Wednesday, September 20, 2006

The Ideological Problem...

The primary problem with the American political system is that no one can really figure out what party they belong to. Each of the two parties break down into sub-groups along specific ideological lines. For instance, there is a group of pro-choice republicans and pro-life democrats. Even still, many people ascribing to membership in a particular political party don't really know the agenda of the leadership in their party. For example, who knew that an oil man from Texas would be anti-liberty and in favor of knee-jerk protectionism. Many republicans identify themselves as conservatives. I think that even now, there is quite a bit of confusion regarding what constitutes conservatism. Pundits and critics throw the word neocon, or neoconservative, around to describe a recent development with so-called "conservative" ideology.

The ideological movement sprung up after World War II, and started to take hold in American politics around the time of the Cold War. One of the most notable neoconservatives was Ronald Reagan. However, the genesis of the movement was a shift away from the Democratic liberalism that buttressed Lyndon Johnson's Presidential policy. Irving Kristol, one of the founders of the movement, said that a neocon is a "a liberal who was mugged by reality." Since its origins are in liberalism, much of the movement was built around a kind of augmented social-conservatism, aimed at "fixing" societies problems without the bloated government structure advocated by "liberal" opponents. While this movement seemed to effectively work for battling the enemies of the Cold War, the policies set in place today could pose serious risks to liberty.

The form of neoconservatism advocated by the President has some interesting new undercurrents that can only be described as aberrant given the direction of his current domestic and foreign policy. First, the President has used much of recent history to establish a much bigger, more powerful government to deal with the oft identified terrorist threat. This has caused a proportional increase in the federal budget with a staggering increase in the national debt. Expanded governmental powers have also meant a decrease in freedom with the increase in searches on public transportation and domestic surveillance. These policies are, quite literally, the antithesis of classical conservatism. So much so, that many political conservatives are identified as "liberal". This switch has been largely driven by neoconservative pundits that offer a variety of irrational excuses to justify their policy. The fact of the matter is, most true conservatives want a return to smaller government and preserved liberties. It's almost as though the republican party is no longer truly stands for classical conservatism, and that more conservatives could count themselves as liberals, if only because democrats favor the abolition of current policy that abuses privacy rights.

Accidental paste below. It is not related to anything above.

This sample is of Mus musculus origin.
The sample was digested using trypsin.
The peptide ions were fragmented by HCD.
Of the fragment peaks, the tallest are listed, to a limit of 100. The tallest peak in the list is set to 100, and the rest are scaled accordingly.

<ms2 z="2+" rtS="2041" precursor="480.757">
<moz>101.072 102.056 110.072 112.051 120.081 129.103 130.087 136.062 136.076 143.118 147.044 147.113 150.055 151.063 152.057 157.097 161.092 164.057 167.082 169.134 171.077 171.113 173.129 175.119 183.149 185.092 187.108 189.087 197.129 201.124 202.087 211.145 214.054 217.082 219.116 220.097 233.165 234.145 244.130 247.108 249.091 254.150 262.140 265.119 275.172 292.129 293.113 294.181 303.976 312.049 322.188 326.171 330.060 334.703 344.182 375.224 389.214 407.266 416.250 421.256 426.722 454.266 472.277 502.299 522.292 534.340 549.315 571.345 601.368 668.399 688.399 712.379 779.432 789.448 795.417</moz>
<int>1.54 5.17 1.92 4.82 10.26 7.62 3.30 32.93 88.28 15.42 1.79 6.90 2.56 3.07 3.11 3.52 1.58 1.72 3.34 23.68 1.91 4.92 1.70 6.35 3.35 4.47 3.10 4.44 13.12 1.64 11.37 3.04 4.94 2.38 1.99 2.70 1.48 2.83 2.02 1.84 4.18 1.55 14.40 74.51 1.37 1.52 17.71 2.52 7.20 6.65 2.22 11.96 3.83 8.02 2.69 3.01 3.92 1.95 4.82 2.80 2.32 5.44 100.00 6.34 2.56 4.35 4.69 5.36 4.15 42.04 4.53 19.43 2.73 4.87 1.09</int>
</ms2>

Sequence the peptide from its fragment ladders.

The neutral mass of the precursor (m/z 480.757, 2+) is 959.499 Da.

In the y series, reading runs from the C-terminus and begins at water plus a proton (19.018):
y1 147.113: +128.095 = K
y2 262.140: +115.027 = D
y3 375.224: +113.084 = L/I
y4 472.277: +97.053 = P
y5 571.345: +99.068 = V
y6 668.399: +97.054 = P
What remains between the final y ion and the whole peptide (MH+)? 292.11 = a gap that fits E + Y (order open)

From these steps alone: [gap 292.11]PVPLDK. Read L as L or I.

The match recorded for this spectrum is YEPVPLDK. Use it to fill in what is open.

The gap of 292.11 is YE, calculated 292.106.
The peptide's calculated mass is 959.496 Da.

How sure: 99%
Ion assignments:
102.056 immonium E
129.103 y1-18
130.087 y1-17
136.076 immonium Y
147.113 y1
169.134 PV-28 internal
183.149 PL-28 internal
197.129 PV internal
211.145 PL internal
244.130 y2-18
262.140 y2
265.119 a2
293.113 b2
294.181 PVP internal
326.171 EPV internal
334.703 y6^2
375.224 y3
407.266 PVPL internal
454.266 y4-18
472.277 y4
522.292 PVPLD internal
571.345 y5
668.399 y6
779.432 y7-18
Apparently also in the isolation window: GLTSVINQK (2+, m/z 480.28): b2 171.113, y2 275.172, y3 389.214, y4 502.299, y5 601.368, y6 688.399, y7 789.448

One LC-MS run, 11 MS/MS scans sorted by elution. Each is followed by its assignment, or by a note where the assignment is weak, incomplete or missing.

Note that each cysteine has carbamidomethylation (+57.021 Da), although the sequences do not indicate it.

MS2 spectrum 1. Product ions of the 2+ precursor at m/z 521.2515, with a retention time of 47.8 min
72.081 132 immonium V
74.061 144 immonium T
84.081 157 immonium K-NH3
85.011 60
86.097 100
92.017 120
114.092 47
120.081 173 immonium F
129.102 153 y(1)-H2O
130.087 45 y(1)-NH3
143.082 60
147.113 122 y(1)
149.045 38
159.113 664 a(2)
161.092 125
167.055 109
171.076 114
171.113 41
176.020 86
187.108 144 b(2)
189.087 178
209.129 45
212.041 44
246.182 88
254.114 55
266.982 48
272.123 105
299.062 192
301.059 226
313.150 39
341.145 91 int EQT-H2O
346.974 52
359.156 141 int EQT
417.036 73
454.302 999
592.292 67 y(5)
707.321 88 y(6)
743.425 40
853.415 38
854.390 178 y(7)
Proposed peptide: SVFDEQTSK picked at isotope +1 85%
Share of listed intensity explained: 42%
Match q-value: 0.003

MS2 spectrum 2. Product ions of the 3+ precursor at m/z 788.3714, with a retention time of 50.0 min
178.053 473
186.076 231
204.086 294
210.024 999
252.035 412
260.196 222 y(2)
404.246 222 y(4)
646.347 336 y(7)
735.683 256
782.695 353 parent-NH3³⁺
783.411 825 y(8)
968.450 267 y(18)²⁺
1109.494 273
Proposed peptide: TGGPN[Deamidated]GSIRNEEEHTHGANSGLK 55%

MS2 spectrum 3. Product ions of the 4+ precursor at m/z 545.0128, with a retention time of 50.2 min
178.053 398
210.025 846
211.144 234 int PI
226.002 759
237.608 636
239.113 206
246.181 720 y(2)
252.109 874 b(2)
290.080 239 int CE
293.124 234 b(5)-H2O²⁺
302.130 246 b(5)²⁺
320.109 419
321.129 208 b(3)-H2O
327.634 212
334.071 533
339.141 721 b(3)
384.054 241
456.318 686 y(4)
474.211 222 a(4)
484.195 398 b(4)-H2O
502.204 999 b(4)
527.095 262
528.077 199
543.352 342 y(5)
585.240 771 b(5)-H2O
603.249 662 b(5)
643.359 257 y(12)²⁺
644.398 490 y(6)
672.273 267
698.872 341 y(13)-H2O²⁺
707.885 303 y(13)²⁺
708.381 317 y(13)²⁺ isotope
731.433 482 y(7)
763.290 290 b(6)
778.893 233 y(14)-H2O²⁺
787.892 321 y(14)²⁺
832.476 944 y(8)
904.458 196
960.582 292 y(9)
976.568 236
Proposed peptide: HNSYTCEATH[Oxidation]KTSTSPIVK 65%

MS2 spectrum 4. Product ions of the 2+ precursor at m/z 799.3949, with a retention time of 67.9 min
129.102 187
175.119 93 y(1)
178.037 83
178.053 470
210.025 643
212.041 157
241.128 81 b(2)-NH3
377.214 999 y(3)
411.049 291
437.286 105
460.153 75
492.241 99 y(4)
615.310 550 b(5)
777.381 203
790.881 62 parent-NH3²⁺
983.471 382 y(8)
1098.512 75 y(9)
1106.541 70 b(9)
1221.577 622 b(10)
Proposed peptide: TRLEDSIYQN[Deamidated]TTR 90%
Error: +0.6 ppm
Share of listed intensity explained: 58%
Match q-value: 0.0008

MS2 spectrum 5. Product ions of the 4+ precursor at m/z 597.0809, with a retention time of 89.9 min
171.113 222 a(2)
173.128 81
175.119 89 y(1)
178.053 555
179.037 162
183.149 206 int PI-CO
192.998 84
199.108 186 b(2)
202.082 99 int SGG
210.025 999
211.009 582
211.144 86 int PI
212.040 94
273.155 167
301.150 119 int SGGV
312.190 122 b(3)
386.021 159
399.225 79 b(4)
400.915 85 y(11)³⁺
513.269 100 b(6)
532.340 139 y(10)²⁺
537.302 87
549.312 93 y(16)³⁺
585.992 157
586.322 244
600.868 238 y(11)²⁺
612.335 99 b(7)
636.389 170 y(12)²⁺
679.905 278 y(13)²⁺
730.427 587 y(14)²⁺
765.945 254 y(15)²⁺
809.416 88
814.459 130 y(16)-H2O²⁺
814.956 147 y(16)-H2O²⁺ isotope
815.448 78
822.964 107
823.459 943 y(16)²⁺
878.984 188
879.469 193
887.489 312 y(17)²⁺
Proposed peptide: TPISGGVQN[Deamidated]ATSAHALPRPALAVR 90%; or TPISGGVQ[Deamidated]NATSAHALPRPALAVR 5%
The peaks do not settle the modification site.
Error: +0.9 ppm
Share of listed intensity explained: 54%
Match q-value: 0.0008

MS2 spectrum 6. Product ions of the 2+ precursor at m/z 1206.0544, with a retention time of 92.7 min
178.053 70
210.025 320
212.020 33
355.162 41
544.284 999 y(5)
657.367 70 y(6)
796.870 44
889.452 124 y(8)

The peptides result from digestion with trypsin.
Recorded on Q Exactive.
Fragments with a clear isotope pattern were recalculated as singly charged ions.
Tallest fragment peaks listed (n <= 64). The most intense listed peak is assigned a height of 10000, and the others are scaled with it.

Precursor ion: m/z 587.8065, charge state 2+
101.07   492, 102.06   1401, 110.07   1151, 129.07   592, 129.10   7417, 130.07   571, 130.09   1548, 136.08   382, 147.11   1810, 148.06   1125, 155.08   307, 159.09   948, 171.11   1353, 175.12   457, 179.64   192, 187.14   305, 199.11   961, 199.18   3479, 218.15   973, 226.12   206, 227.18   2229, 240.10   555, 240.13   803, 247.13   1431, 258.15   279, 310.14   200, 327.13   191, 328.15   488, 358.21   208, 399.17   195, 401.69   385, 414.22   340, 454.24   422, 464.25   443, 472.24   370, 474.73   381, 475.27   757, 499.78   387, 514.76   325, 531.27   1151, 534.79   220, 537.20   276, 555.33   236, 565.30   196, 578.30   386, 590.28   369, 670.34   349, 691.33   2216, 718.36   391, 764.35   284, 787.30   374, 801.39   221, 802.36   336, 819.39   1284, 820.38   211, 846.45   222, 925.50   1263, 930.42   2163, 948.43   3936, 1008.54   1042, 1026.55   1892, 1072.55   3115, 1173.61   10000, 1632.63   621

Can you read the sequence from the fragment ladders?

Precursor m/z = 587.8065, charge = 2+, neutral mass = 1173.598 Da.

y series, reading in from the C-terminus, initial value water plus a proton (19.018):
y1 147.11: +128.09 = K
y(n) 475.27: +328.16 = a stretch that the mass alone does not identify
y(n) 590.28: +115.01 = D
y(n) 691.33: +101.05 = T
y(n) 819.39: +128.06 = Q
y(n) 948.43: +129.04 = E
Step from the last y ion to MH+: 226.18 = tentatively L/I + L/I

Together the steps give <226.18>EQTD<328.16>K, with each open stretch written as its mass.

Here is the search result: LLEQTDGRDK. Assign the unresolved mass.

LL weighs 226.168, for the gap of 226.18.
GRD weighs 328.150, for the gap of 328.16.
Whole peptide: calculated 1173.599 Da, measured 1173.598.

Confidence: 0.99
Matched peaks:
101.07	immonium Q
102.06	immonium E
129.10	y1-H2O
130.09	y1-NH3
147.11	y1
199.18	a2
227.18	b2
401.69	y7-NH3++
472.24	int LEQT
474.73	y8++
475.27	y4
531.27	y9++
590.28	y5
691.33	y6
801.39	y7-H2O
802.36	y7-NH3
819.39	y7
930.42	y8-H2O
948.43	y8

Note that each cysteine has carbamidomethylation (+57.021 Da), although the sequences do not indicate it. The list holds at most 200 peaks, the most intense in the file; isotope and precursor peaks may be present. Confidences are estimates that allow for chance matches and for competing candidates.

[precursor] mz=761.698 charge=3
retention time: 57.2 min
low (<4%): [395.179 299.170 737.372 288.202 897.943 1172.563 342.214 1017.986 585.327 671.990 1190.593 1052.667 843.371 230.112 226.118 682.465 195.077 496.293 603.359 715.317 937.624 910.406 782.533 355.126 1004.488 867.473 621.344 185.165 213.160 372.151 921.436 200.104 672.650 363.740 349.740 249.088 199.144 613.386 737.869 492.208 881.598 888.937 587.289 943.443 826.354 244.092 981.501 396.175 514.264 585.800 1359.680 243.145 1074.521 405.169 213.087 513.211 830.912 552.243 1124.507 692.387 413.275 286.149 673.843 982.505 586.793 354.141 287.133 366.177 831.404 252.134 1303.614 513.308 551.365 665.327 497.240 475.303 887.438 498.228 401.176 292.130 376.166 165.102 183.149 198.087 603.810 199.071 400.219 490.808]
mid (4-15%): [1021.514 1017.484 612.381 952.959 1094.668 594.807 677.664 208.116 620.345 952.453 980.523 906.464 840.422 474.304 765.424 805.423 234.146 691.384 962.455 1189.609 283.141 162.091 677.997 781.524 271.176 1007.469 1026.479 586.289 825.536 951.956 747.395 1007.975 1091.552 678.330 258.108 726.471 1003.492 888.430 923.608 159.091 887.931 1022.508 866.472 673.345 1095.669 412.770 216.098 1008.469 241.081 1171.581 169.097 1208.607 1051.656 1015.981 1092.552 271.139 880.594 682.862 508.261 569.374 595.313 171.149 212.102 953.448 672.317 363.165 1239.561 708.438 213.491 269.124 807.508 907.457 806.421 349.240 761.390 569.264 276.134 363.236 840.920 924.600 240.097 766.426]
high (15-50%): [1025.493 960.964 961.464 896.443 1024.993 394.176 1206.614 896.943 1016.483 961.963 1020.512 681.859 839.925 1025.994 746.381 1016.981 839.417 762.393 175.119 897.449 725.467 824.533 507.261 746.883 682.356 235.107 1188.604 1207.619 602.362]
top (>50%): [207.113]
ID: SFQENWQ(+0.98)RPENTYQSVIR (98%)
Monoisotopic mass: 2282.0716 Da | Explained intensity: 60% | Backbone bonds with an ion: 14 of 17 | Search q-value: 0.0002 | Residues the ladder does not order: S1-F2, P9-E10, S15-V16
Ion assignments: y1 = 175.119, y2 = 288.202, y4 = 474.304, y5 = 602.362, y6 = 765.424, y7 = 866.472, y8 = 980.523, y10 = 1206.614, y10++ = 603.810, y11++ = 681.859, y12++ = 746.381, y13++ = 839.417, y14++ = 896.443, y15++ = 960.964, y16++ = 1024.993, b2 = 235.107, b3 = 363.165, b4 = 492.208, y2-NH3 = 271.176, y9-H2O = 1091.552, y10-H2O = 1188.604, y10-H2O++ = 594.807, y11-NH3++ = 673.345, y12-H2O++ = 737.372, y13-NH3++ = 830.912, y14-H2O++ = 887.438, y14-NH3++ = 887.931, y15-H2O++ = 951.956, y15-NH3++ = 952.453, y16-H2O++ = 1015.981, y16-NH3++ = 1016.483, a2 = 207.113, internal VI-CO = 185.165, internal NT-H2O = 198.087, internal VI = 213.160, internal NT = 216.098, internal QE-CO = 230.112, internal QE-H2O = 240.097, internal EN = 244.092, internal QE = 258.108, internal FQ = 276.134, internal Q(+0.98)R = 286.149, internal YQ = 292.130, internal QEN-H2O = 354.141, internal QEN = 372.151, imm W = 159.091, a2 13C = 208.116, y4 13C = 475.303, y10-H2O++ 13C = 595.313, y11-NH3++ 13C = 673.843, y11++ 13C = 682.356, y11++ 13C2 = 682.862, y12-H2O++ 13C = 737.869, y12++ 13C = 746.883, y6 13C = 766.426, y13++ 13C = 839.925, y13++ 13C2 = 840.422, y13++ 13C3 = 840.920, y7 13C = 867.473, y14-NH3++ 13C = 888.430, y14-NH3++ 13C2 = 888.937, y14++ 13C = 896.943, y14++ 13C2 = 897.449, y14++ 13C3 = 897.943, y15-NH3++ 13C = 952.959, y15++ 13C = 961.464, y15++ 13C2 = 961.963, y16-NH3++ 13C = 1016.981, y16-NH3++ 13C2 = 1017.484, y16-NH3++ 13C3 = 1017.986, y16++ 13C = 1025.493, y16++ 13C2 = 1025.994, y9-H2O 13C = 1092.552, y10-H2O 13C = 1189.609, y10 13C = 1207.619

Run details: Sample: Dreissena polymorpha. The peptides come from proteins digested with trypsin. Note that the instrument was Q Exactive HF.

What result then? That depends on the people on both sides of the isle figuring out what they want from their government. Clearly, a threat exists to this country from outside forces, but that has been the case on some level for nearly 90 years. The spread of this aberrant form of neoconservative can only be explained by the current demographic shift in American ideology. All of the liberals from the 1960's and 70's have been mugged by reality, and are supporting dangerous policies put forth by the President. We need to consider the practical effects of these policies before it mugs the Constitution of policy set in place to protect the electorate from the government.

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